WASHINGTON: A US District judge sentenced a Malaysian to 10 years in prison for hacking into the US Federal Reserve and other banks.
Lin Mun Poo, a Malaysian citizen, had admitted earlier this year to hacking into the US central bank, various private financial institutions and possessing stolen bank card and credit card numbers, officials said.
According to AFP, he also admitted to hacking into a Fed computer server and installing a malicious software code there.
Lin, who is from Ipoh, travelled to the United States in October last year “for the purpose of selling stolen credit card and bank card numbers” but a purchaser was in fact an undercover US agent, according to prosecutors.
When he was arrested, Lin held over 122,000 stolen bank card and credit card numbers.
The US Justice Department said Lin's “cybercrime activities also extended to the national security sector”, including hacking into the computer system of a Pentagon contractor that provides systems management services for military transport and other military operations.
“Today's sentence sends the message to hackers around the world that the United States is no place to conduct their business,” US Attorney Loretta Lynch said in a statement on Friday.
Dhillon Andrew Kannabhiran, founder and chief executive officer of hackers community Hack in The Box, said the stiff 10-year sentence was meant to deter hackers from hacking into government networks.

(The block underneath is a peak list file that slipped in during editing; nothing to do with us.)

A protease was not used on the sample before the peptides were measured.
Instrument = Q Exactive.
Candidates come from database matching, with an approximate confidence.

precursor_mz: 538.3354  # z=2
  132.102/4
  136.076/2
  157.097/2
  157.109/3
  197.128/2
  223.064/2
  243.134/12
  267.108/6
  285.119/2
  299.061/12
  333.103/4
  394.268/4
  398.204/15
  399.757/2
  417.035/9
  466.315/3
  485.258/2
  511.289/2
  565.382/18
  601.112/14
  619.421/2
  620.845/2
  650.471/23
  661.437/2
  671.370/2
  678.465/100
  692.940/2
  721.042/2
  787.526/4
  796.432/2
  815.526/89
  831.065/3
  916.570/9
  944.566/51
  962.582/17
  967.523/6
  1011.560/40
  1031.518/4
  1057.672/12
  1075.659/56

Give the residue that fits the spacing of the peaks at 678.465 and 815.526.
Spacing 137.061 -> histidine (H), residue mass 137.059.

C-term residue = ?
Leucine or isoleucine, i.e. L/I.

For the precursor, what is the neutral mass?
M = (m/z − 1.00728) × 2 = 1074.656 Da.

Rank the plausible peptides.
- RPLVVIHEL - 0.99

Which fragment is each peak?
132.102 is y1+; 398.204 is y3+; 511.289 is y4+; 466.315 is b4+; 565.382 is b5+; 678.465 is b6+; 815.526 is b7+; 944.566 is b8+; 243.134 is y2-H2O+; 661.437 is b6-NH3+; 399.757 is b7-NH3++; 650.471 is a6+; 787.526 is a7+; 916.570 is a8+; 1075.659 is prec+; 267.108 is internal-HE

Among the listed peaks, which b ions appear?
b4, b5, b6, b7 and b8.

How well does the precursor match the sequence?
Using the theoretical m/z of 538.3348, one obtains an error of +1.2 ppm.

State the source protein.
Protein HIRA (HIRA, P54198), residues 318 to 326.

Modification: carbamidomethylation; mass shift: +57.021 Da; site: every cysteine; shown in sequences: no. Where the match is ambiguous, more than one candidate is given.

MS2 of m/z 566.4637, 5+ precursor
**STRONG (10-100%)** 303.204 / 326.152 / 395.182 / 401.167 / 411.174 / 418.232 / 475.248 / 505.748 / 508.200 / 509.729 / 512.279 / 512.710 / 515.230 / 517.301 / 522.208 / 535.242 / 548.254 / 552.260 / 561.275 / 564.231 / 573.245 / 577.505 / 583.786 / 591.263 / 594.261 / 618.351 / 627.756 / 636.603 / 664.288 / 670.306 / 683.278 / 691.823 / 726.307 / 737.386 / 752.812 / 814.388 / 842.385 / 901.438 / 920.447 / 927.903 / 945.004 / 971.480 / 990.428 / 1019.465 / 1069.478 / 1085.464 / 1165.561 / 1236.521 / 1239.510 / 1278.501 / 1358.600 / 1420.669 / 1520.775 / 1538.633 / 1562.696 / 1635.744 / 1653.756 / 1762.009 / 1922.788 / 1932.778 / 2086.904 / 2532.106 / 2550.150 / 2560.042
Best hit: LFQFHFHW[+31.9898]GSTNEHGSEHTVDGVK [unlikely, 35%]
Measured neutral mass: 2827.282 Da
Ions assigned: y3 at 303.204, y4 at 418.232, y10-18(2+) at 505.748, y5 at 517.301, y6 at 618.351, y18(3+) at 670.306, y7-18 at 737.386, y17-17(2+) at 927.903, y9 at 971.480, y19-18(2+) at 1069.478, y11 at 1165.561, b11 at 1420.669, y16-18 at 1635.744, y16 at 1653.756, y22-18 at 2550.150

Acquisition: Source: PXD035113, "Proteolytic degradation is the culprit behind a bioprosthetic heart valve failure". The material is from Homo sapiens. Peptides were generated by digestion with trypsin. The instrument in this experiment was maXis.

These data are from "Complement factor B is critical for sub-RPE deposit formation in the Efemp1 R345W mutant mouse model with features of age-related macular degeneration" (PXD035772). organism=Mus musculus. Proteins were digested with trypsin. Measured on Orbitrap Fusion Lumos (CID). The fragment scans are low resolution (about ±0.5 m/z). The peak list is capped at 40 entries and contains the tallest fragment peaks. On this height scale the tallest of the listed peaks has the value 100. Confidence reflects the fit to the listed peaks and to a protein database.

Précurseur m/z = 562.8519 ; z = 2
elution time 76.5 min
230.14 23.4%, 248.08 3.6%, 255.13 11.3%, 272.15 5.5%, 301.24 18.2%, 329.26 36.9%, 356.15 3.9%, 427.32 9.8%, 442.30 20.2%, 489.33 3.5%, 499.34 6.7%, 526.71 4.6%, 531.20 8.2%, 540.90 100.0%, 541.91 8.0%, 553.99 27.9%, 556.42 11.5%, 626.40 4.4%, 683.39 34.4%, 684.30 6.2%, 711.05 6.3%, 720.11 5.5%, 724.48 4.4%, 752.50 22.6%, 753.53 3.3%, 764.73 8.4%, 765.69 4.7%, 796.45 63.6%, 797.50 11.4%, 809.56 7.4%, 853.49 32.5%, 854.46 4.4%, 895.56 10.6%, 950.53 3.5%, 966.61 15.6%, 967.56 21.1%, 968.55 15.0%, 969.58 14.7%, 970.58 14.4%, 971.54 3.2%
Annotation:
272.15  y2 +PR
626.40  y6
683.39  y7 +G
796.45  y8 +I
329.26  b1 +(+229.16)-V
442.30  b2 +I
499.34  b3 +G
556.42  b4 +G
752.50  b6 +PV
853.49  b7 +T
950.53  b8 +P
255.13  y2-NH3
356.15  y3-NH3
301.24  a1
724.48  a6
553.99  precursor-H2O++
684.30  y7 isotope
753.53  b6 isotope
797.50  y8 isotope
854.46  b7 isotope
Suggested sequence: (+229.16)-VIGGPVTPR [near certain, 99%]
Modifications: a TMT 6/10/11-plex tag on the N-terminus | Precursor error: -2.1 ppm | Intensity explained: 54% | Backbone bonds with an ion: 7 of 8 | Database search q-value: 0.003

“Details of the case are not clear to me, but you can argue that 10 years for computer crime is harsh by any standards,” Dhillon told The Star.
“It's definitely a sentence which is meant to send a message.”
Dhillon said the hacker was “asking for trouble”.
“Hacking is a tool. Just like a knife can be used by a chef to prepare a meal or to stab someone. It is your motives that sets you apart. People who use their skills to commit financial fraud are not hackers, but just criminals,” he said.
Lin, according to a fellow hacker, deserved his punishment.
“Most hackers have the skills to breach a computer security system. But once you use your skills for malice, then you have committed a crime,” said a computer security consultant who wished to be identified as Sam.
“If you are caught, you deserve to be punished like any other criminal.”
Sam said most people with hacking expertise, like himself, were hired by companies to “test” their computer security system.
“Most of us use our skills to make a decent, legitimate living.”